I’m sure I’ve mentioned in other posts how former Christian Scientists, such as myself, will often wait longer than we should to seek treatment for injuries and ailments. The reasons for us largely boil down to having had it drilled into us since childhood that disease and accidents are unreal according to God, so therefore, there really is nothing wrong. So, we go into a state of denial, and ignore or downplay the problem…until it doesn’t go away, but rather, usually gets worse. Then, we do something about it.
It isn’t just ex-Christian Scientists who do this. A friend of mine who was in the US Army for several years (who is also a former Christian Scientist) has said that there is a tendency among those in the military to also downplay injuries, and that culture, combined with her Christian Science upbringing exacerbated her tendencies to downplay injuries, which did not always bode well for her health. Athletes will also fall into this trap as well. Any of us who can remember the 1996 Summer Olympics will recall Kerri Strug who stuck a painful landing off the vault to help the USA gymnastics team win gold. She stuck that landing on a badly injured ankle. Currently, the issue of brain injury and concussions is a huge controversy in the NFL and NHL. A recent movie Concussion addresses this issue in the NFL.
You’re not weak if you seek treatment…
In some sectors of society, there definitely seems to be a tendency to downplay pain. You’re viewed as a ‘sissy’ if you say you’re hurting. This is wrong on so many levels, not just the obvious concerns about health. Constant pain causes mental-health issues as well. My own father waited far longer than he should have to have a severely arthritic hip replaced many years ago. The chronic pain made him almost unbearable to live with, and he developed a hair-trigger temper because of the constant pain he was in. Once he acquiesced and had the surgery, his irritableness virtually disappeared.
In my own recent experience, early last year, I began to experience pain in my elbow. At first, I was afraid it might be arthritis (there is a history of arthritis in my family). However, a co-worker who has a nursing background said my symptoms looked very much like tendonitis rather than arthritis. The pain would come and go, so I just ignored it (shades of my Christian Science conditioning). It didn’t get better. Ultimately, it got to the point where pain radiated throughout my arm, and a simple tap on my elbow elicited a painful response. I finally went to the physio, and a few simple tests confirmed lateral epicondylitis, better known as ‘tennis elbow’. Physio therapy three times per week, as well as home exercises, and regular treatments with ice pads, and I was cured.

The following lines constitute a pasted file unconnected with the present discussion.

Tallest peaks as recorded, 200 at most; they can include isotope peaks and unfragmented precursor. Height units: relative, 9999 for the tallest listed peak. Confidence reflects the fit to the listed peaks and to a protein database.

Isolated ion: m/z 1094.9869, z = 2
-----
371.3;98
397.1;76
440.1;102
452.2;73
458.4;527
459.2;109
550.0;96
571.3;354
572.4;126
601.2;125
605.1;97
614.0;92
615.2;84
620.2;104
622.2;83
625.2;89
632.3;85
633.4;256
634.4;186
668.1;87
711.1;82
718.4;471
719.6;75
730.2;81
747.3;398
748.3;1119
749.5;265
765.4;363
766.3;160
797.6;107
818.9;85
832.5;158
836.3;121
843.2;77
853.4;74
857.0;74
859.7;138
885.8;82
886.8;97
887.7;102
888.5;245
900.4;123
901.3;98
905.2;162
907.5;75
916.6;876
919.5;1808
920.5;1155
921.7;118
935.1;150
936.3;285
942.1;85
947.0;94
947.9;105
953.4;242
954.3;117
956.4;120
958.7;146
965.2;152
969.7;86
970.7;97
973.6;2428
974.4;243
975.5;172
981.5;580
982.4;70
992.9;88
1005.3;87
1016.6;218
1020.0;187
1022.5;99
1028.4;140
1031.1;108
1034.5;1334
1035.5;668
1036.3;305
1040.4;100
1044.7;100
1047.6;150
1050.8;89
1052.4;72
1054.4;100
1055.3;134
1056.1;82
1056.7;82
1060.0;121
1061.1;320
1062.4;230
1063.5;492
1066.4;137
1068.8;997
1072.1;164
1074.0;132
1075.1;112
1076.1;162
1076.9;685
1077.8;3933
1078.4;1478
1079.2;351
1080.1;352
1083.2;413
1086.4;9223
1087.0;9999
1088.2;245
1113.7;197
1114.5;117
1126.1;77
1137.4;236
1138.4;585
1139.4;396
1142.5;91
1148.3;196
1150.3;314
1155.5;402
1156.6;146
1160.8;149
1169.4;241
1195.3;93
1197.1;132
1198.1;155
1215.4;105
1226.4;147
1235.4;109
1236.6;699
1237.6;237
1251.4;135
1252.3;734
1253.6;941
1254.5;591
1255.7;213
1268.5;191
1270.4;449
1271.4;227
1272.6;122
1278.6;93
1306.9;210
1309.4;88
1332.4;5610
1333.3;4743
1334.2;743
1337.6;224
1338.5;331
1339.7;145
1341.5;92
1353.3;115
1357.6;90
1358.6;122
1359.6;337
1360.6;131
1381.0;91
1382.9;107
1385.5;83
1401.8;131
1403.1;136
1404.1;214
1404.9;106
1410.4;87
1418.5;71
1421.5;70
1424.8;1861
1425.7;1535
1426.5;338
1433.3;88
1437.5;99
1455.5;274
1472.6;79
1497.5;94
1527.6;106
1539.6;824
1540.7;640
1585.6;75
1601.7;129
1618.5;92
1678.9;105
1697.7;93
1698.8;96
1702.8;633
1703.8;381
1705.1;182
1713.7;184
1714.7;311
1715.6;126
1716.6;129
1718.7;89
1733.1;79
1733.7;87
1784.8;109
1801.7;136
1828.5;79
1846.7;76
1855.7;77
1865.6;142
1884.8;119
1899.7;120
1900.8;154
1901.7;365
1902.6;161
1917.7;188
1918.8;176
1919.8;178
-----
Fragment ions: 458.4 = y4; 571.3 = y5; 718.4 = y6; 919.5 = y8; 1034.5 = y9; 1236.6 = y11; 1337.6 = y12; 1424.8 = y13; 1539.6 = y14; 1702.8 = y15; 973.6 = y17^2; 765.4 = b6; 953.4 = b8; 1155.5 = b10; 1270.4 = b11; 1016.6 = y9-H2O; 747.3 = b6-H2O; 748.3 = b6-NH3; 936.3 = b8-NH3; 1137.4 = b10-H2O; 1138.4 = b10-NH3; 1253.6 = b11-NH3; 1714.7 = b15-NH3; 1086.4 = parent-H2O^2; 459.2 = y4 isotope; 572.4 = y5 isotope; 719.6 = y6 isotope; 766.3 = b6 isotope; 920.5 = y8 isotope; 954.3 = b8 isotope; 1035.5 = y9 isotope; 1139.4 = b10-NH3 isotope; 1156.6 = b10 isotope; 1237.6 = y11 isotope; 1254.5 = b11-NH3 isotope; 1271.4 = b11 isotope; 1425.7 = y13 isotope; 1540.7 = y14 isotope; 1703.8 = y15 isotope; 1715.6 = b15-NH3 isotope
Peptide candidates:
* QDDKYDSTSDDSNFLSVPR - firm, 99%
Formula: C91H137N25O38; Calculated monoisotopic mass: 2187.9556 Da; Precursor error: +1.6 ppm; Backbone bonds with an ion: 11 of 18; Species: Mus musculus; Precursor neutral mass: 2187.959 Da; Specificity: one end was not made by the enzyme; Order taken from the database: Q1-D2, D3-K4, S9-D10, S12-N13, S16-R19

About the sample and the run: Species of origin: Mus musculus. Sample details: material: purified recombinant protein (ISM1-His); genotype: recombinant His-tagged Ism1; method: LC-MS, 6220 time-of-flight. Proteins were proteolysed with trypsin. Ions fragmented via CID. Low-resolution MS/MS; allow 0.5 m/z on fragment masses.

So often, if we shed the false sense of machismo that seems to saturate our society, and this applies as much to women as it does to men, and just admit when we’re in pain and DO something about it, we’ll be so much better for it. There is nothing ‘weak’ or ‘sissy’ about admitting when we’re in pain, and when you ‘play through it’, you’re just being plain stupid. Is the gold medal worth potentially crippling yourself long-term or permanently? I don’t think so. Not that I don’t admire Kerri Strug for what she did in 1996, what she did for her team was nothing short of amazing. She did recover, but she could just as easily have caused herself permanent injury. Would the gold have been worth that? These days, with a different perspective on life, I wonder.